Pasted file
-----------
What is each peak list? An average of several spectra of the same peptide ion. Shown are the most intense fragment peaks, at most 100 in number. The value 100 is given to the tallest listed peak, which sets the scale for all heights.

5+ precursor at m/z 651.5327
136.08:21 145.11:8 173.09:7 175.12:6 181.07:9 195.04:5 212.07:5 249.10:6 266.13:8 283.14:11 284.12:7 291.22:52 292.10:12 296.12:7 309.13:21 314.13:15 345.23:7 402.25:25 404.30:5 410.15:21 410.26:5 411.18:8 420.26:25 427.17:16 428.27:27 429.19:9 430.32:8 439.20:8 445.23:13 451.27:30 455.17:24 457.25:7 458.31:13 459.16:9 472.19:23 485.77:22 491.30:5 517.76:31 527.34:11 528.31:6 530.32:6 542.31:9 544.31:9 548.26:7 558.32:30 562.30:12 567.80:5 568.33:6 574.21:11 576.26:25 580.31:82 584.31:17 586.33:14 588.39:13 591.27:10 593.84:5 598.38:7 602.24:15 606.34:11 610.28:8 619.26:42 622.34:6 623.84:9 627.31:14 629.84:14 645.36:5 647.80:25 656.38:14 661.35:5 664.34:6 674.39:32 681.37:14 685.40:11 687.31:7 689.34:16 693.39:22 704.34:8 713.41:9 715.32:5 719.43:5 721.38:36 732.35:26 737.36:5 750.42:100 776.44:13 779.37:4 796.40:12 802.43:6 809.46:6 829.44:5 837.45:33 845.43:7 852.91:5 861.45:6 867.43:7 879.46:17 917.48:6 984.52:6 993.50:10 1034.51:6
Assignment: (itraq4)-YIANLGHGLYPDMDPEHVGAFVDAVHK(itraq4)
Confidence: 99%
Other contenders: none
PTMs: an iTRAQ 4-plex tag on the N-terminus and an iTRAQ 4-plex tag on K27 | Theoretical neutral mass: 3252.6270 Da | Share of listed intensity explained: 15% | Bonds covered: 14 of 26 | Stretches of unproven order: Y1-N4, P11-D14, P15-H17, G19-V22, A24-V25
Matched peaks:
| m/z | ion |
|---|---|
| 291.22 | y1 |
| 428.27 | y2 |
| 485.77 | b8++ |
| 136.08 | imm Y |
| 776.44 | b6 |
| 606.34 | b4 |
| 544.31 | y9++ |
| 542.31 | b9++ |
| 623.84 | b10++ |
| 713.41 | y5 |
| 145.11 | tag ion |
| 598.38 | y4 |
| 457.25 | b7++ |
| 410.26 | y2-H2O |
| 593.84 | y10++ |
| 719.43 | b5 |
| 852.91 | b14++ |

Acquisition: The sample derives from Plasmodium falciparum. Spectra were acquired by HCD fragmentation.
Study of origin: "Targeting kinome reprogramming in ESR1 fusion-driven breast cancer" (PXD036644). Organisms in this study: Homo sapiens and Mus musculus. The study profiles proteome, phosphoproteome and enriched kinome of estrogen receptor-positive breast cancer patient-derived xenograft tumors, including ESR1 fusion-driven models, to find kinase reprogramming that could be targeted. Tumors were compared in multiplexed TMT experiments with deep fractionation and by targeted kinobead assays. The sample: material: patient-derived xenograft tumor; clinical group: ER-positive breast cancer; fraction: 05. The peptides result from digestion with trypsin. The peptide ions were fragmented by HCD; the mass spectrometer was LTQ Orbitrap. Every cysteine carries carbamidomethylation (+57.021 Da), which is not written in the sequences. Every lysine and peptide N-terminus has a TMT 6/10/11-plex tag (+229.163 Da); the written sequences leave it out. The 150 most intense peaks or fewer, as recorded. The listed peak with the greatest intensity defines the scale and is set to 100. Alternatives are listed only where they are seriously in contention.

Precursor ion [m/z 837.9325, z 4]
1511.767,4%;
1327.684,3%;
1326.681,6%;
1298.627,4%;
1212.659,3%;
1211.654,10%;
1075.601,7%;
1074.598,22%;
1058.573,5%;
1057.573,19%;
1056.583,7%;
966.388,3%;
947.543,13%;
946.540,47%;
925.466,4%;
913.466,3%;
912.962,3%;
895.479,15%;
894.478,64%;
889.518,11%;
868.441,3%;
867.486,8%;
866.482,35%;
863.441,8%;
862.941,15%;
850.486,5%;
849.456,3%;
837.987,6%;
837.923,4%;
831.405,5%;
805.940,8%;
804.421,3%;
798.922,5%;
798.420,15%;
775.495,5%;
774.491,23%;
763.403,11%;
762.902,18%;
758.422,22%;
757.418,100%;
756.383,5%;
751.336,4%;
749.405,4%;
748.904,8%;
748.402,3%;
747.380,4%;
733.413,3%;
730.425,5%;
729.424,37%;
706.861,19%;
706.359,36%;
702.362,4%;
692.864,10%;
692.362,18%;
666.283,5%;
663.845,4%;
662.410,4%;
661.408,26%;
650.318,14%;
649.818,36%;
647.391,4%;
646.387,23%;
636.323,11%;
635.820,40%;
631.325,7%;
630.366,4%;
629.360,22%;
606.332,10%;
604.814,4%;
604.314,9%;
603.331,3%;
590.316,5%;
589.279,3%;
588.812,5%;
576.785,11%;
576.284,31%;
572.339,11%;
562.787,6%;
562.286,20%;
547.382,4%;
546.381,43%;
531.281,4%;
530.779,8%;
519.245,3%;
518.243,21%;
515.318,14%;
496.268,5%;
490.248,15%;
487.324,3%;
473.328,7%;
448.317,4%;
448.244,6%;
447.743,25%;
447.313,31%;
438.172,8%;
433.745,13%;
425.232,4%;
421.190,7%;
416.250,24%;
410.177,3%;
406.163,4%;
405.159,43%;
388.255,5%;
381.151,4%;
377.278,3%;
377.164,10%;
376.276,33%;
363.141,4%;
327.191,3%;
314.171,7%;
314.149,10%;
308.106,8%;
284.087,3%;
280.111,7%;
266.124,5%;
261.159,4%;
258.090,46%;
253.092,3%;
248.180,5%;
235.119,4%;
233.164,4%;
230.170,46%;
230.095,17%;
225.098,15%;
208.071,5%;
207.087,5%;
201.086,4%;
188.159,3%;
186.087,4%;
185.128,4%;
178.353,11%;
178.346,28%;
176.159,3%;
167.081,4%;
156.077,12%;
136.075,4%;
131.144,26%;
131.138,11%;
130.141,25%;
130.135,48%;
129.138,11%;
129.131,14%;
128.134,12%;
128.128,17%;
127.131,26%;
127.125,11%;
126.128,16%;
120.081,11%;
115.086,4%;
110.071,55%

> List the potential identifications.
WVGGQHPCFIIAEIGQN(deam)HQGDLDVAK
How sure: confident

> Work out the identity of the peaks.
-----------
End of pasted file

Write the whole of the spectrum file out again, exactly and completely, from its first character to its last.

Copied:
What is each peak list? An average of several spectra of the same peptide ion. Shown are the most intense fragment peaks, at most 100 in number. The value 100 is given to the tallest listed peak, which sets the scale for all heights.

5+ precursor at m/z 651.5327
136.08:21 145.11:8 173.09:7 175.12:6 181.07:9 195.04:5 212.07:5 249.10:6 266.13:8 283.14:11 284.12:7 291.22:52 292.10:12 296.12:7 309.13:21 314.13:15 345.23:7 402.25:25 404.30:5 410.15:21 410.26:5 411.18:8 420.26:25 427.17:16 428.27:27 429.19:9 430.32:8 439.20:8 445.23:13 451.27:30 455.17:24 457.25:7 458.31:13 459.16:9 472.19:23 485.77:22 491.30:5 517.76:31 527.34:11 528.31:6 530.32:6 542.31:9 544.31:9 548.26:7 558.32:30 562.30:12 567.80:5 568.33:6 574.21:11 576.26:25 580.31:82 584.31:17 586.33:14 588.39:13 591.27:10 593.84:5 598.38:7 602.24:15 606.34:11 610.28:8 619.26:42 622.34:6 623.84:9 627.31:14 629.84:14 645.36:5 647.80:25 656.38:14 661.35:5 664.34:6 674.39:32 681.37:14 685.40:11 687.31:7 689.34:16 693.39:22 704.34:8 713.41:9 715.32:5 719.43:5 721.38:36 732.35:26 737.36:5 750.42:100 776.44:13 779.37:4 796.40:12 802.43:6 809.46:6 829.44:5 837.45:33 845.43:7 852.91:5 861.45:6 867.43:7 879.46:17 917.48:6 984.52:6 993.50:10 1034.51:6
Assignment: (itraq4)-YIANLGHGLYPDMDPEHVGAFVDAVHK(itraq4)
Confidence: 99%
Other contenders: none
PTMs: an iTRAQ 4-plex tag on the N-terminus and an iTRAQ 4-plex tag on K27 | Theoretical neutral mass: 3252.6270 Da | Share of listed intensity explained: 15% | Bonds covered: 14 of 26 | Stretches of unproven order: Y1-N4, P11-D14, P15-H17, G19-V22, A24-V25
Matched peaks:
| m/z | ion |
|---|---|
| 291.22 | y1 |
| 428.27 | y2 |
| 485.77 | b8++ |
| 136.08 | imm Y |
| 776.44 | b6 |
| 606.34 | b4 |
| 544.31 | y9++ |
| 542.31 | b9++ |
| 623.84 | b10++ |
| 713.41 | y5 |
| 145.11 | tag ion |
| 598.38 | y4 |
| 457.25 | b7++ |
| 410.26 | y2-H2O |
| 593.84 | y10++ |
| 719.43 | b5 |
| 852.91 | b14++ |

Acquisition: The sample derives from Plasmodium falciparum. Spectra were acquired by HCD fragmentation.
Study of origin: "Targeting kinome reprogramming in ESR1 fusion-driven breast cancer" (PXD036644). Organisms in this study: Homo sapiens and Mus musculus. The study profiles proteome, phosphoproteome and enriched kinome of estrogen receptor-positive breast cancer patient-derived xenograft tumors, including ESR1 fusion-driven models, to find kinase reprogramming that could be targeted. Tumors were compared in multiplexed TMT experiments with deep fractionation and by targeted kinobead assays. The sample: material: patient-derived xenograft tumor; clinical group: ER-positive breast cancer; fraction: 05. The peptides result from digestion with trypsin. The peptide ions were fragmented by HCD; the mass spectrometer was LTQ Orbitrap. Every cysteine carries carbamidomethylation (+57.021 Da), which is not written in the sequences. Every lysine and peptide N-terminus has a TMT 6/10/11-plex tag (+229.163 Da); the written sequences leave it out. The 150 most intense peaks or fewer, as recorded. The listed peak with the greatest intensity defines the scale and is set to 100. Alternatives are listed only where they are seriously in contention.

Precursor ion [m/z 837.9325, z 4]
1511.767,4%;
1327.684,3%;
1326.681,6%;
1298.627,4%;
1212.659,3%;
1211.654,10%;
1075.601,7%;
1074.598,22%;
1058.573,5%;
1057.573,19%;
1056.583,7%;
966.388,3%;
947.543,13%;
946.540,47%;
925.466,4%;
913.466,3%;
912.962,3%;
895.479,15%;
894.478,64%;
889.518,11%;
868.441,3%;
867.486,8%;
866.482,35%;
863.441,8%;
862.941,15%;
850.486,5%;
849.456,3%;
837.987,6%;
837.923,4%;
831.405,5%;
805.940,8%;
804.421,3%;
798.922,5%;
798.420,15%;
775.495,5%;
774.491,23%;
763.403,11%;
762.902,18%;
758.422,22%;
757.418,100%;
756.383,5%;
751.336,4%;
749.405,4%;
748.904,8%;
748.402,3%;
747.380,4%;
733.413,3%;
730.425,5%;
729.424,37%;
706.861,19%;
706.359,36%;
702.362,4%;
692.864,10%;
692.362,18%;
666.283,5%;
663.845,4%;
662.410,4%;
661.408,26%;
650.318,14%;
649.818,36%;
647.391,4%;
646.387,23%;
636.323,11%;
635.820,40%;
631.325,7%;
630.366,4%;
629.360,22%;
606.332,10%;
604.814,4%;
604.314,9%;
603.331,3%;
590.316,5%;
589.279,3%;
588.812,5%;
576.785,11%;
576.284,31%;
572.339,11%;
562.787,6%;
562.286,20%;
547.382,4%;
546.381,43%;
531.281,4%;
530.779,8%;
519.245,3%;
518.243,21%;
515.318,14%;
496.268,5%;
490.248,15%;
487.324,3%;
473.328,7%;
448.317,4%;
448.244,6%;
447.743,25%;
447.313,31%;
438.172,8%;
433.745,13%;
425.232,4%;
421.190,7%;
416.250,24%;
410.177,3%;
406.163,4%;
405.159,43%;
388.255,5%;
381.151,4%;
377.278,3%;
377.164,10%;
376.276,33%;
363.141,4%;
327.191,3%;
314.171,7%;
314.149,10%;
308.106,8%;
284.087,3%;
280.111,7%;
266.124,5%;
261.159,4%;
258.090,46%;
253.092,3%;
248.180,5%;
235.119,4%;
233.164,4%;
230.170,46%;
230.095,17%;
225.098,15%;
208.071,5%;
207.087,5%;
201.086,4%;
188.159,3%;
186.087,4%;
185.128,4%;
178.353,11%;
178.346,28%;
176.159,3%;
167.081,4%;
156.077,12%;
136.075,4%;
131.144,26%;
131.138,11%;
130.141,25%;
130.135,48%;
129.138,11%;
129.131,14%;
128.134,12%;
128.128,17%;
127.131,26%;
127.125,11%;
126.128,16%;
120.081,11%;
115.086,4%;
110.071,55%

> List the potential identifications.
WVGGQHPCFIIAEIGQN(deam)HQGDLDVAK
How sure: confident

> Work out the identity of the peaks.